It shouldn’t take you too long to get an idea of this. Head to your local news stand and see what magazines there are on the topic, head to Amazon and look at the books that relate (and try to get a feeling for how well they’ve sold by looking at their rankings and numbers of reviews), look online to see if other eBooks, courses, membership sites or other products have already been created.
If there are a lot of products on your topic you have some proof of concept but you also might well have a challenge on your hands too as the market might be cluttered. If this is the case it might be worth doing some deeper analysis of the competition.
- What do they do well?
- What formats seem to have worked well and what have not?
- Are there any gaps in the market?
- What marketing techniques do they use?
The more research you do into these questions the better positioned you’ll be in to tap into what is working for others but also create something that stands out from the rest.
Test the Idea
As bloggers we have a real advantage over many other publishers of online products – we have a great way (or a number of great ways) to test our ideas to see how they resonate with people before we even begin producing our products.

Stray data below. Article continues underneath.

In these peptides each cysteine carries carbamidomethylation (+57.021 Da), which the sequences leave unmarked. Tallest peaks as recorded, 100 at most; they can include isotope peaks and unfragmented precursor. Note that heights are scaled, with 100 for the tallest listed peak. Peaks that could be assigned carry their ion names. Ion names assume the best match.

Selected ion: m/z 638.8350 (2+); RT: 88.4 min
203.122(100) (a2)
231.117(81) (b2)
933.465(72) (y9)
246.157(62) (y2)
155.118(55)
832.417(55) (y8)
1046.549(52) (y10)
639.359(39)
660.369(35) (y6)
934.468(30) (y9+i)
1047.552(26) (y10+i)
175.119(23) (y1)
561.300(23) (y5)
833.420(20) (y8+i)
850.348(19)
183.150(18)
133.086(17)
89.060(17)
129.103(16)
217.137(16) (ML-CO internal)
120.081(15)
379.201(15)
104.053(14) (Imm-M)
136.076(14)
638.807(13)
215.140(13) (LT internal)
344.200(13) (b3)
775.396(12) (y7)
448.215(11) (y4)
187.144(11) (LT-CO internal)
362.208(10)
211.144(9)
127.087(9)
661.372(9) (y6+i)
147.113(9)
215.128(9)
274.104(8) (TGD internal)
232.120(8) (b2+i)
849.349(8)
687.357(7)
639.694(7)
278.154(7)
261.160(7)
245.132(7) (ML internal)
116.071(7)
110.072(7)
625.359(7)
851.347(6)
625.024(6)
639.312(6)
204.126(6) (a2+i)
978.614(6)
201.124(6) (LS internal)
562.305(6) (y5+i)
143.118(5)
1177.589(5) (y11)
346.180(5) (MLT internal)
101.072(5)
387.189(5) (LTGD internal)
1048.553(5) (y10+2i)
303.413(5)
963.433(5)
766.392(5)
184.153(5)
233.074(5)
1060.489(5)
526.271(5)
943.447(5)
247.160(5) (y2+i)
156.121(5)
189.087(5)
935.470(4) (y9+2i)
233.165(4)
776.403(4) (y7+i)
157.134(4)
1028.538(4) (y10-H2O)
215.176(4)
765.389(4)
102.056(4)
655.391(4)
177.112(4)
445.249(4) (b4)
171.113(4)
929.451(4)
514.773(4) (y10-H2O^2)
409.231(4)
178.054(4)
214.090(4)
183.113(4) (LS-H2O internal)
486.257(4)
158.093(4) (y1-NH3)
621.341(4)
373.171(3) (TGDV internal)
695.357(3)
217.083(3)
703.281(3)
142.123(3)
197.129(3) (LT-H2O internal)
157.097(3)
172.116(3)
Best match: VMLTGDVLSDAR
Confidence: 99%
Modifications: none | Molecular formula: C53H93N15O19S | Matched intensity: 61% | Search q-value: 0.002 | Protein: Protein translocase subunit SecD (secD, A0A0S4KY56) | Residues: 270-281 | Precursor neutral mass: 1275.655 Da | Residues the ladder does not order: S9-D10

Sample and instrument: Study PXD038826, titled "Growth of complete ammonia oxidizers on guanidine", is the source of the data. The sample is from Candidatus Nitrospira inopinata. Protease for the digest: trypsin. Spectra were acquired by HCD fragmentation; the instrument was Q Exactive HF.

For almost every eBook, course or other kind of product I’ve created I’ve first gone to my audience in some way to test the idea. By putting it ‘out there’ some some way I see whether it gives my readers energy but also quite often get feedback that makes the product better or that gives me hints as how to market it more effectively.
It’s never quite the same but usually involves some combination of the following ideas.
The most simple thing to do as a blogger is to create a blog post (or a series of them) to test your idea. These could take a couple of forms including:
- discussion posts – simply putting up a post that is a ‘discussion’ related post designed to get your readers to talk about the topic, their needs, their questions etc. You need not say it’s research for a product if you don’t want to reveal that – but you could even go to them with a ‘tell me what you want to include’ approach which gives your readers a sense of being involved.